As a doctor I often wonder what exactly my patients hear when I give them an unexpected diagnosis. Did they understand what is going on? Were they comfortable enough to ask me questions? Are they okay with their plan of care? As you can imagine, when I participate in a medical mission, in a foreign country, where I am speaking my second language and the culture is different from my own, my level of concern is through the roof. After spending about five minutes with the local NGOs (non-governmental organizations) that CCC has partnered up with, my worries were put to rest. From the Director to the nurses we work with, everyone can speak most of the languages encountered on our clinic screening days. As I go from station to station, I hear team members, nurses and doctors educating the women about the screening process, their results and follow up, and they are doing an amazing job.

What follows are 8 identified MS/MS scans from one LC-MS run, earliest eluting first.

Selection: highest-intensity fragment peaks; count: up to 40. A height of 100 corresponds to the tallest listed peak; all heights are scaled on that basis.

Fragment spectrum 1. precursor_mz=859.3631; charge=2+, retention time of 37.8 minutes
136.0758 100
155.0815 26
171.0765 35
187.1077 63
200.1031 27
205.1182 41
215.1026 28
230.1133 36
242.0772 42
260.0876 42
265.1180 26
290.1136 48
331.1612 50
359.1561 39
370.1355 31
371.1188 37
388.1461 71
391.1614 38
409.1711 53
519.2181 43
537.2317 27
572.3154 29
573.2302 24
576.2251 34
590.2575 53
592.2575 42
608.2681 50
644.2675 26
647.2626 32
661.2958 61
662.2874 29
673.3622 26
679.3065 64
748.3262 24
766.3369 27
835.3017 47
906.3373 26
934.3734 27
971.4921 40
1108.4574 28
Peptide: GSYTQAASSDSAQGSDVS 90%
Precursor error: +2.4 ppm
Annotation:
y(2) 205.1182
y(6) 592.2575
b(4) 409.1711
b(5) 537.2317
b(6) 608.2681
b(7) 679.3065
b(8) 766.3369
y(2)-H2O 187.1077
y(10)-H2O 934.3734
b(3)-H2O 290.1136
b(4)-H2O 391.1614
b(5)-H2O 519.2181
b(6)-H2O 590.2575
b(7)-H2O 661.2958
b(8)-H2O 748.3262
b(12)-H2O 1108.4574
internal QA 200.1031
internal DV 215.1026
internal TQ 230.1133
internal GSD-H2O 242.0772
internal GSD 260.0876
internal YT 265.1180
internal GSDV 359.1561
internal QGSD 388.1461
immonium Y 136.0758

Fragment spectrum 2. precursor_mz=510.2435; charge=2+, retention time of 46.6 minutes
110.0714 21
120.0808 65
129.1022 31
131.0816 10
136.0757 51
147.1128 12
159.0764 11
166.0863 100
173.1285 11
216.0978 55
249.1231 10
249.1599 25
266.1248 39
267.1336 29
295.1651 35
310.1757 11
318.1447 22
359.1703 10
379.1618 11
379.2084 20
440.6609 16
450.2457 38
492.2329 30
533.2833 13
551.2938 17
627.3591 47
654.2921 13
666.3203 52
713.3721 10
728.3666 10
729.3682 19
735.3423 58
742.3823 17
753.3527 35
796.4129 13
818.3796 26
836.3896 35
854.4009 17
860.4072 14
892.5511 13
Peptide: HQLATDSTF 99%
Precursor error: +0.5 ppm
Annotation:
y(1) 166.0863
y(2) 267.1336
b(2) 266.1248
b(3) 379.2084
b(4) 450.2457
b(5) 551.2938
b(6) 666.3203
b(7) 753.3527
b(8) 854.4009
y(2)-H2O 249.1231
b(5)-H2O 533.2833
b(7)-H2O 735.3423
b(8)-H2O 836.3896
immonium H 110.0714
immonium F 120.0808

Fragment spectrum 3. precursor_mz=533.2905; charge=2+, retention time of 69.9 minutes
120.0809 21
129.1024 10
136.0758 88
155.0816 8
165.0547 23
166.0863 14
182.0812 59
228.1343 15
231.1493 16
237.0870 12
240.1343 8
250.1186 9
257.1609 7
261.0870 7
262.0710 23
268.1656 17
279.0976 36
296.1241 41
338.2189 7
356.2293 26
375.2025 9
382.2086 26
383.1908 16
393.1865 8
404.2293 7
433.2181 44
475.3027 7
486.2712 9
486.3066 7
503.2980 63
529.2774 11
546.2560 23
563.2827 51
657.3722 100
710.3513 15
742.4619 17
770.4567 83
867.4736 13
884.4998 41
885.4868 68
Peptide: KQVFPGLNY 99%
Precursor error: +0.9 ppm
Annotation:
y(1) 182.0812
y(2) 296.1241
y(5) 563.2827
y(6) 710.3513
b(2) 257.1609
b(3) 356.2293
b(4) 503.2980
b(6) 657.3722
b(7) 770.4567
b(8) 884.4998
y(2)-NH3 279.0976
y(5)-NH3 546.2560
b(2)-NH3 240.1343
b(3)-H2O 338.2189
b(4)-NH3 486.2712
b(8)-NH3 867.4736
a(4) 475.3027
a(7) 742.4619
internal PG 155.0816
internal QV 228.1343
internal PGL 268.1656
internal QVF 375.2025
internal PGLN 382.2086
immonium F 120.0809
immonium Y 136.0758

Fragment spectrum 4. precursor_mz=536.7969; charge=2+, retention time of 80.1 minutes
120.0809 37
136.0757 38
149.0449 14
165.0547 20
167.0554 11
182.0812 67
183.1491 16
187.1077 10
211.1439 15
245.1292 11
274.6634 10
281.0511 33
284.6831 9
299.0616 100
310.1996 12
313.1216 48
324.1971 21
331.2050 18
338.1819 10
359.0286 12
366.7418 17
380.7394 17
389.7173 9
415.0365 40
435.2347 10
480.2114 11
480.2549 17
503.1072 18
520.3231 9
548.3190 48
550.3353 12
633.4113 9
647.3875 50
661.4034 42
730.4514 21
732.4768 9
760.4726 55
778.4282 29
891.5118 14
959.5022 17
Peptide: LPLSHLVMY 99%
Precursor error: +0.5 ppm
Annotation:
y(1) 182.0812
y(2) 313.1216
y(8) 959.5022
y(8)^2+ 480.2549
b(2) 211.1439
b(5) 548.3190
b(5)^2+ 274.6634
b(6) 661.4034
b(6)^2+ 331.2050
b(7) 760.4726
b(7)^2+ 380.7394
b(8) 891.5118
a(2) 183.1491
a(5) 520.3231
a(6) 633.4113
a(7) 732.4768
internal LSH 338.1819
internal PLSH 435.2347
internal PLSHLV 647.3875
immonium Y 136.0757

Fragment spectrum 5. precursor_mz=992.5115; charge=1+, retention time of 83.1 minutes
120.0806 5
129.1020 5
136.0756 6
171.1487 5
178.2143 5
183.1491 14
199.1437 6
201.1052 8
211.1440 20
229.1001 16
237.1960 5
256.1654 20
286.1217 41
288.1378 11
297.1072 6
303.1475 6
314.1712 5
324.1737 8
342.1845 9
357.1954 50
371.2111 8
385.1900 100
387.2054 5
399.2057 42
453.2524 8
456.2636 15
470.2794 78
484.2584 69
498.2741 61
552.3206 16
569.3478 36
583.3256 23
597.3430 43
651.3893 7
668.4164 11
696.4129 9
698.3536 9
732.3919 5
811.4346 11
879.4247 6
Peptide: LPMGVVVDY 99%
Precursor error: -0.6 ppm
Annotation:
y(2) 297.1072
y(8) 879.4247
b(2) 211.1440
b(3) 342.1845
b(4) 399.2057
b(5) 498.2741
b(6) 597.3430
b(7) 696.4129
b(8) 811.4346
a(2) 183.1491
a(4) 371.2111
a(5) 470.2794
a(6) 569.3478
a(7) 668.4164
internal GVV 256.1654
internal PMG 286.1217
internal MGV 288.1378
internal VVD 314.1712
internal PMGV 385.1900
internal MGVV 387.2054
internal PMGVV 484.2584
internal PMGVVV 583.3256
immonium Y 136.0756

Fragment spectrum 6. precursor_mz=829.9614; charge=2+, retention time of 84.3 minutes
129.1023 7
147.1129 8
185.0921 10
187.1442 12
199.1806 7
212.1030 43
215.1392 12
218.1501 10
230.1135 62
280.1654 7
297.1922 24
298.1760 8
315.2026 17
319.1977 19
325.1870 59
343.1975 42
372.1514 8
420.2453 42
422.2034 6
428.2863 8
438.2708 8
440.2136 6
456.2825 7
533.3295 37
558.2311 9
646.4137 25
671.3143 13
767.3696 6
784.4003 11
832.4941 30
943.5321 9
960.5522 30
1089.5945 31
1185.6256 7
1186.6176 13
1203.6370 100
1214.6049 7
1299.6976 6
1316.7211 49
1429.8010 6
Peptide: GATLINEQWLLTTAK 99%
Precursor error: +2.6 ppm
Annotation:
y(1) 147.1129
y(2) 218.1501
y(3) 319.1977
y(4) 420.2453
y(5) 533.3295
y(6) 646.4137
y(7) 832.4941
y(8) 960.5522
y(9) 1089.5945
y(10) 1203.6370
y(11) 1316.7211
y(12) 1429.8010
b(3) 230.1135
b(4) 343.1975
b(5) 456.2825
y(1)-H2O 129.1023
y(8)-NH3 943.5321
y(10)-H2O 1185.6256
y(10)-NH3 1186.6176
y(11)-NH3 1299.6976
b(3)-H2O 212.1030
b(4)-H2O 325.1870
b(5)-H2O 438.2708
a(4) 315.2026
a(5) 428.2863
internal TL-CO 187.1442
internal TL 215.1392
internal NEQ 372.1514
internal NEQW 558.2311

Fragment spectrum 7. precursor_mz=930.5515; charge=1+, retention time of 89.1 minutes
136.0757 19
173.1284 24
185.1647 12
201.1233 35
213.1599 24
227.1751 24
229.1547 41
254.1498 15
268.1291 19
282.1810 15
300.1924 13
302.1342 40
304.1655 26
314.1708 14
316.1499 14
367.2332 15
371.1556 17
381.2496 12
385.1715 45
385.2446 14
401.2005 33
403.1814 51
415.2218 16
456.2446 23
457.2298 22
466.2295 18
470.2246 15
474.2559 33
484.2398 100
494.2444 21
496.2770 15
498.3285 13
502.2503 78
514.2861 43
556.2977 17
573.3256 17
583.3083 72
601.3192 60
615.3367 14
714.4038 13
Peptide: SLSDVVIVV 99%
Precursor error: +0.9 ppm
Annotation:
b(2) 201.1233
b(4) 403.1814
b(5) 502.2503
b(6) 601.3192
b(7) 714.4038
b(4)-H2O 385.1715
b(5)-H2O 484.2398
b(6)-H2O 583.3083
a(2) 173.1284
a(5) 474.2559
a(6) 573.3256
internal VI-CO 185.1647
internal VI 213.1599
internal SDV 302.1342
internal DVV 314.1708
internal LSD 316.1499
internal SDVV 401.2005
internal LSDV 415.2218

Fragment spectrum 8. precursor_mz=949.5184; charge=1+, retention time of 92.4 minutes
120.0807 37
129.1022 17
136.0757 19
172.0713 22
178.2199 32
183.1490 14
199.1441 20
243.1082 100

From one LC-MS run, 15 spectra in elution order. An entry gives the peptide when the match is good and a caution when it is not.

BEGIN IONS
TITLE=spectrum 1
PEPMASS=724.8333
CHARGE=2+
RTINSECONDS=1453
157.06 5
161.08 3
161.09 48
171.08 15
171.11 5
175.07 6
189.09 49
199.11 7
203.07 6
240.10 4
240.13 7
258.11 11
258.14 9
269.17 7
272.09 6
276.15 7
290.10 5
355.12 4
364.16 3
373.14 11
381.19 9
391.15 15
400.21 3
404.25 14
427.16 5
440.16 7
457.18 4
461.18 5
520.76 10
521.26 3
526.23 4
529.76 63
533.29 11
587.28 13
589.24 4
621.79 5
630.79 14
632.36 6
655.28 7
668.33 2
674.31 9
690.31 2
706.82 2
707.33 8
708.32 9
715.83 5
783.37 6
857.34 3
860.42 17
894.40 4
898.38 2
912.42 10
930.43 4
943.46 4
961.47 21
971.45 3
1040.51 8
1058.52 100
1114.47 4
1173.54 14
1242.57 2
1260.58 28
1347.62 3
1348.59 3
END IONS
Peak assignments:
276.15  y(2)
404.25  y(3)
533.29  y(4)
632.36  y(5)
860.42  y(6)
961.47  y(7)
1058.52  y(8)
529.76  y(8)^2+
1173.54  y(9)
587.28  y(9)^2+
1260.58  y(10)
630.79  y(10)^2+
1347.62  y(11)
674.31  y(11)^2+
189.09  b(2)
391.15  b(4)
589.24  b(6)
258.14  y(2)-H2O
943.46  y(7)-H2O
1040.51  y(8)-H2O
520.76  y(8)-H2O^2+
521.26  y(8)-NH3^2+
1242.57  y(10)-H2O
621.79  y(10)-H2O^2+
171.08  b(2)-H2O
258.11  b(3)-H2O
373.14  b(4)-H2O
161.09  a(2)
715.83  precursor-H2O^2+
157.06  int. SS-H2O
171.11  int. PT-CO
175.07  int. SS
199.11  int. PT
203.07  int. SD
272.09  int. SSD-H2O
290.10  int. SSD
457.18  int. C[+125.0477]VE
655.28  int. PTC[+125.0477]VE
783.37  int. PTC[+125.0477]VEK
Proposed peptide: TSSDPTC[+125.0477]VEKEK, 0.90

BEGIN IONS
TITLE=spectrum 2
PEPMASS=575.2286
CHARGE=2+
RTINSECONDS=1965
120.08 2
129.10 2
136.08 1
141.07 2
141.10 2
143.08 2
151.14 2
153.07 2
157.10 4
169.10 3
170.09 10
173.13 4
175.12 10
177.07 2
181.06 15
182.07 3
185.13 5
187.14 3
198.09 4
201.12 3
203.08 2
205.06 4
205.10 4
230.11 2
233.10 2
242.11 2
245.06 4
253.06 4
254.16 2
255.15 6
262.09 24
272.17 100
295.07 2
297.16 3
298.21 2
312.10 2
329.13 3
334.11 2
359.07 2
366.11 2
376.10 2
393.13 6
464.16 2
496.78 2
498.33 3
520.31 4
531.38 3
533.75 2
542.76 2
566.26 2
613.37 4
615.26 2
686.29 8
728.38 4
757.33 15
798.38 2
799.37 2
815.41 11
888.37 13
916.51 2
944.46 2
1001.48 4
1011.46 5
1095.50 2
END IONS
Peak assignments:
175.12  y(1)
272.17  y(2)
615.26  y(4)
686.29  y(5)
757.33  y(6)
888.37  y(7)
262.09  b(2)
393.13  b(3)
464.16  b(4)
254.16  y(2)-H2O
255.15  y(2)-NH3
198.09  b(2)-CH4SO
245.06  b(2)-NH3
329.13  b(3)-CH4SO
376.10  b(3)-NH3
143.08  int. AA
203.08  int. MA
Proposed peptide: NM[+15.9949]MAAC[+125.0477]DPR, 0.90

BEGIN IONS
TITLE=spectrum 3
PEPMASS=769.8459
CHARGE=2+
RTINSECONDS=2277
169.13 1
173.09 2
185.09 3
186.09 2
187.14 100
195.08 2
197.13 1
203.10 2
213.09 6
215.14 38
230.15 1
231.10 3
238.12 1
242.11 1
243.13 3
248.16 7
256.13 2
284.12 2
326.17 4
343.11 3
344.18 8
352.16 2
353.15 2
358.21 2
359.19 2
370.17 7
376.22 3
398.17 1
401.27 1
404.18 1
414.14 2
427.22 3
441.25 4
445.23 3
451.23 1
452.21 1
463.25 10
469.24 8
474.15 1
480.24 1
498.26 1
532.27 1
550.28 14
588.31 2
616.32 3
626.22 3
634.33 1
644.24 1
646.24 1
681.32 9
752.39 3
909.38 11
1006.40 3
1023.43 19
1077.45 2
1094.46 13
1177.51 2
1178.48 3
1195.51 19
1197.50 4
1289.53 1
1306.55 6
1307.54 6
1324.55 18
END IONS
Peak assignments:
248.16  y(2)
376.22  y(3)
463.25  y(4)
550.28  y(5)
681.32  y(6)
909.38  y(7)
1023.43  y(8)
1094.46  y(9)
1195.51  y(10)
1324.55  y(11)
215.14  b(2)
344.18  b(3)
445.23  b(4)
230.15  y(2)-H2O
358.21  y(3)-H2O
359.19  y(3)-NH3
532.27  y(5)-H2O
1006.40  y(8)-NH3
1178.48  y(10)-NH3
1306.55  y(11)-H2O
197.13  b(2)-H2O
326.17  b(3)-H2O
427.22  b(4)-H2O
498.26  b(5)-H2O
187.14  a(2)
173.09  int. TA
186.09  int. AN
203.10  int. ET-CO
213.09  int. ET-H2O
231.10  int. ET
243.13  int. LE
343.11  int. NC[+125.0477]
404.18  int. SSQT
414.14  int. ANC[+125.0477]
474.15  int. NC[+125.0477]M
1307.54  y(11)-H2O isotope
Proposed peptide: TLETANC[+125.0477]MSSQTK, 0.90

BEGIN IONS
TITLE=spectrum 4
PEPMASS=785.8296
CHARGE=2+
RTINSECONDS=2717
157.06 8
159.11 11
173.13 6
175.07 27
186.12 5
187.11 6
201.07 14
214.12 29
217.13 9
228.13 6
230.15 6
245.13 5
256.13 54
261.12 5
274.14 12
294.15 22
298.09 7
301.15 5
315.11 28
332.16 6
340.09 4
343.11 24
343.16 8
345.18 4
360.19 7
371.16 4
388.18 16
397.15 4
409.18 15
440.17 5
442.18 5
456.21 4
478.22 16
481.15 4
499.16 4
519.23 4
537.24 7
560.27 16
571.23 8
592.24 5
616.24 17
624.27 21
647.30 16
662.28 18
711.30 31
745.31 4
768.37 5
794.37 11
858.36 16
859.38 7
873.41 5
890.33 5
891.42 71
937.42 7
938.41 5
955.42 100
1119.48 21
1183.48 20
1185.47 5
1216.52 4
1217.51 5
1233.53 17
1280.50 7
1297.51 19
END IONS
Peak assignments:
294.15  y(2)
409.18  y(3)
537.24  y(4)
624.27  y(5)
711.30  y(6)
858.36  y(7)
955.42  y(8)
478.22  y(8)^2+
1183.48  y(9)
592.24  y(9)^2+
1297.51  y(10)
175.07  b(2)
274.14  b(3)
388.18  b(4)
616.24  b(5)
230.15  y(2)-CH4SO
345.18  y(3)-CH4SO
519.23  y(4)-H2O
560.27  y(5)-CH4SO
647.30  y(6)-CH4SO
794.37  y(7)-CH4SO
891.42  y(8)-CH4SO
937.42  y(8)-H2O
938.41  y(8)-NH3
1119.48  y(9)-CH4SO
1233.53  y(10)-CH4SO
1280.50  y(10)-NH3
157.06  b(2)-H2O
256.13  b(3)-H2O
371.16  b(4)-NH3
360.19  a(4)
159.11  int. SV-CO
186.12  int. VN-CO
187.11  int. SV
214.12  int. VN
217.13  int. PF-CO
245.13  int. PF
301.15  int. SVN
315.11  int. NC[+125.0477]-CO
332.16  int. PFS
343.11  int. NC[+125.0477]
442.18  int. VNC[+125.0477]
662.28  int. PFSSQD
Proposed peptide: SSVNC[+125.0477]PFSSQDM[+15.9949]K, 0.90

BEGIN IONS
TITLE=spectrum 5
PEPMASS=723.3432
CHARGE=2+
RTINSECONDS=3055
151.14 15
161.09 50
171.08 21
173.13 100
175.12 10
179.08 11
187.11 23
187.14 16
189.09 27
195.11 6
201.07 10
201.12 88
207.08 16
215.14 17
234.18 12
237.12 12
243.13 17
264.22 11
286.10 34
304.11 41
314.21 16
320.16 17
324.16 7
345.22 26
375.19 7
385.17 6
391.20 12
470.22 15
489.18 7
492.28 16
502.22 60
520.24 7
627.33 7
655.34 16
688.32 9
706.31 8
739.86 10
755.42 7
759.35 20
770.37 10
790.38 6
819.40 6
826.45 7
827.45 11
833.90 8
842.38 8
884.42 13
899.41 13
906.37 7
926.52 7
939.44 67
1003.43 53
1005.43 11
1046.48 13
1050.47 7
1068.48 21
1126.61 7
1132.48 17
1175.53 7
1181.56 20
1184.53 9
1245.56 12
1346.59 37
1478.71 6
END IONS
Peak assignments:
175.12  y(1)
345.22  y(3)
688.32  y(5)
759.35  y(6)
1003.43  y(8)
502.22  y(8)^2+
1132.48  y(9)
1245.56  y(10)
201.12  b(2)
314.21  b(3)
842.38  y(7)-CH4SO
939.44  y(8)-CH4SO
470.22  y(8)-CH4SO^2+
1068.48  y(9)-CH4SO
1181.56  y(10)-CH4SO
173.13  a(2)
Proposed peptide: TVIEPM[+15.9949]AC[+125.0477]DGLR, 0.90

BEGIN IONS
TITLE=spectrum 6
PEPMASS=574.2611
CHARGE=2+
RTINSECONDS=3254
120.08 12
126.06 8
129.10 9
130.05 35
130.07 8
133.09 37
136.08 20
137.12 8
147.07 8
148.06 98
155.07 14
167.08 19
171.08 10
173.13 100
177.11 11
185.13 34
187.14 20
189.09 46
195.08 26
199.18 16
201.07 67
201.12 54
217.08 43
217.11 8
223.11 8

Today, we were at a local clinic, just outside of Coban in San Juan Chamelco. Half way through the morning, a woman proudly approached me with her paperwork. She looked familiar, but I couldn’t quite tell if I really knew her, or she was just being friendly. The nurse I was working with talked with her, positioned her to be screened, and confidently stated, “Negative” after applying the acetic acid. I looked, agreed and went to fill out the patient’s paperwork. Below her papers for today, she had another result sheet, dated 2015, with my signature. She had been screened at our clinic last year, had a positive result and underwent cryotherapy. At the bottom of her paper, in my handwriting it gave her post procedure precautions and clearly stated that she should return in one year. And there she was. With a negative VIA, no less. I walked back behind the curtain and gave her a big hug. “You returned!” I told her. “Yes, of course” she replied. I was so happy, she had heard my words and followed up. She was happy that she was now negative. We caught up and then she proudly shared the news with the rest of the women who were waiting in line. I walked back into the clinic and did the same, making sure that every team member knew that we were heard.
By: Dr. Erica Oberman